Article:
There is absolutely nothing you did that makes you responsible for the violation(s) you were subjected to.


As I began to finally & fully tell my story — to myself, my therapist, my husband, and, eventually, the police, I began to heal my shame and reclaim my agency. I admit to still carrying pockets of shame over this assault. I may never fully release them all, but I am committed to continuing my healing work and offering myself my unconditional compassion. But, even if I die with some of this shame still lingering, it will never change the Truth that the shame is not mine to carry — it is his and his alone. He had no right.

He had no right.

They had no right.

The shame over your assault lies solely at the feet of those who perpetrated those acts. Let those monsters pick it up. Let them place it across their shoulders. Let the weight burden them and them alone.

Do what you can to learn about shame and sexual assault so that you can do the work of healing from it.

And, yes, it is completely unfair that you are left to do this work. It is utterly unfair that our culture creates so many covert and overt victim-blaming myths that we, the harmed, must bear this weight and you are allowed and encouraged to rage against this as fully and loudly as you need to… and then you must get back to the work of healing from this shame.

And releasing it is the only way to heal from it.

You deserve to release your shame and move from victim to survivor.

You deserve freedom from this shame.

You deserve release.

. . .

From the National Sexual Violence Resource Center website:

Find Help and Support

There is a national network of community-based rape crisis centers and local organizations who support the needs of sexual assault survivors. These centers exist across the United States to provide supportive services to victims of sexual assault. While the specific services available vary by location, services are confidential and may include:

  • advocacy,

  • accompaniment during medical exams and law enforcement interviews,

  • education,

  • follow-up services,

  • and referrals to other resources.

Every state and territory also has an organization designated to coordinate resources and represent that state or territory as its coalition.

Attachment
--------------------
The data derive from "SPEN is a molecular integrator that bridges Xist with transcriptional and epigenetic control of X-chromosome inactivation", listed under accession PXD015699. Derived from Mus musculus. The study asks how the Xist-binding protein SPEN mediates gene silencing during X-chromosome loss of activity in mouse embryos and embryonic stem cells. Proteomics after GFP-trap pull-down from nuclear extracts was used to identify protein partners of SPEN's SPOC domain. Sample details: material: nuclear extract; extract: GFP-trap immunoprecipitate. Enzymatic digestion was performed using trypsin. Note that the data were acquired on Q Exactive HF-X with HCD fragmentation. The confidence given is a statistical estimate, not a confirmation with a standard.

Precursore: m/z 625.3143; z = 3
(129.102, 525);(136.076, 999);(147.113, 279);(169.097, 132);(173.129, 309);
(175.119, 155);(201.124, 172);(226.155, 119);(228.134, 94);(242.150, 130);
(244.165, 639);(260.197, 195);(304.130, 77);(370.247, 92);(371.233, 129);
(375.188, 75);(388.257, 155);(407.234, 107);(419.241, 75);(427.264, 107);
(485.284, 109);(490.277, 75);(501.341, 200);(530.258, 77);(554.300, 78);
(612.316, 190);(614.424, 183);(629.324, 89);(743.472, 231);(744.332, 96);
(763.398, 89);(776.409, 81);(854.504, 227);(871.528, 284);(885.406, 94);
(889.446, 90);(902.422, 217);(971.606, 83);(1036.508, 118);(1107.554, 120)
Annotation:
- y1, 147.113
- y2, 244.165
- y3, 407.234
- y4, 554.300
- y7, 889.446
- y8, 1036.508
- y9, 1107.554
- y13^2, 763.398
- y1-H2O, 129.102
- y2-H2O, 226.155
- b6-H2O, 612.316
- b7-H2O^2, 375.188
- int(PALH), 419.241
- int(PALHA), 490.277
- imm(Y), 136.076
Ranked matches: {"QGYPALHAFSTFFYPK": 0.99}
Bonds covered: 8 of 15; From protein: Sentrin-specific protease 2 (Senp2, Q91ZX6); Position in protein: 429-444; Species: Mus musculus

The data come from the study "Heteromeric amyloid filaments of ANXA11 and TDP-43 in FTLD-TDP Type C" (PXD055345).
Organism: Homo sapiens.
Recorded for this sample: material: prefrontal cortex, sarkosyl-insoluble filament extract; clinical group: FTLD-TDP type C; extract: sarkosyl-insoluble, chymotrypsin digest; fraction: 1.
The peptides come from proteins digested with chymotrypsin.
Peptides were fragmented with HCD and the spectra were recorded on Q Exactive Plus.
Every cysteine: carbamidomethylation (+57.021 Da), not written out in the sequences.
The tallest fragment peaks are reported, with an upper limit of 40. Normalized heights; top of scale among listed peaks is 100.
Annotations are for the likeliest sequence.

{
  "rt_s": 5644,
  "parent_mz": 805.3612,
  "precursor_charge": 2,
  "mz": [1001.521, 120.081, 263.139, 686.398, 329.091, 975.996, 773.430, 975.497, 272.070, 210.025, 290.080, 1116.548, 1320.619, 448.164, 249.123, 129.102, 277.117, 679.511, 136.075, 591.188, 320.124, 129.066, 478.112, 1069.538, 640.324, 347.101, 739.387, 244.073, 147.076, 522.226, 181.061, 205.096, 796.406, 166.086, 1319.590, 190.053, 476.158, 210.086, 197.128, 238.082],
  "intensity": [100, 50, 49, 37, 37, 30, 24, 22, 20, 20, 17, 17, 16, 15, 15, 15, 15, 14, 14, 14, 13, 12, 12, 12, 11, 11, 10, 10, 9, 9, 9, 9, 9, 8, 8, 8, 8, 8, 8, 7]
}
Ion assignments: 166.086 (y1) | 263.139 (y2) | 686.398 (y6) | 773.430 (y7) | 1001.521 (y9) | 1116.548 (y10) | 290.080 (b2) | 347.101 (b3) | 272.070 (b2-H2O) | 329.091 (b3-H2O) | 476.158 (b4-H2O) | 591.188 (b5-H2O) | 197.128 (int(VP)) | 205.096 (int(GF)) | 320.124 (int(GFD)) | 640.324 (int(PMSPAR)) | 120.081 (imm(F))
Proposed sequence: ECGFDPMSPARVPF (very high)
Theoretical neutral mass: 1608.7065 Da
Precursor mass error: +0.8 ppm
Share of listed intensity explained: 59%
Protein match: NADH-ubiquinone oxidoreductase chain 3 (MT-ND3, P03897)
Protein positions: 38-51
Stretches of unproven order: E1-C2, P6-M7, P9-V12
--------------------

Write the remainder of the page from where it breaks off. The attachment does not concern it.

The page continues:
NSVRC maintains a directory of organizations that lists state and territory sexual assault coalitions, victim/survivor support organizations, and local communities of color sexual assault organizations. Please contact your state or territory’s coalition to find local resources that provide services to survivors.

The Rape, Abuse, & Incest National Network (RAINN), organizes the National Sexual Assault Telephone Hotline. The Hotline is a referral service that can put you in contact with your local rape crisis center. You can call the Hotline at 1-800-656-4673, or access RAINN’s online chat service.

Know Your Rights and Options

Victims of crime have rights that depend on the laws of the location (state, territory, tribe) where the crime occurred. Some of the laws that might apply to you if a person has committed the crime of sexual assault against you include:

  • Availability of a forensic exam (rape kit) at no cost to you

  • Confidential access to victim advocates

  • Time limits (statute of limitations) on certain legal actions

  • Mandated reporting of the assault if you are a vulnerable person (child or elder adult)

  • Confidential communication with service providers

  • Testing or storage of evidence kits

  • Possible financial compensation for you as a crime victim

It is also a good idea to contact a rape crisis center in the area where you were assaulted since they should be familiar with the laws that apply in their area. RAINN maintains an excellent database of state laws that can help you to understand what rights you have.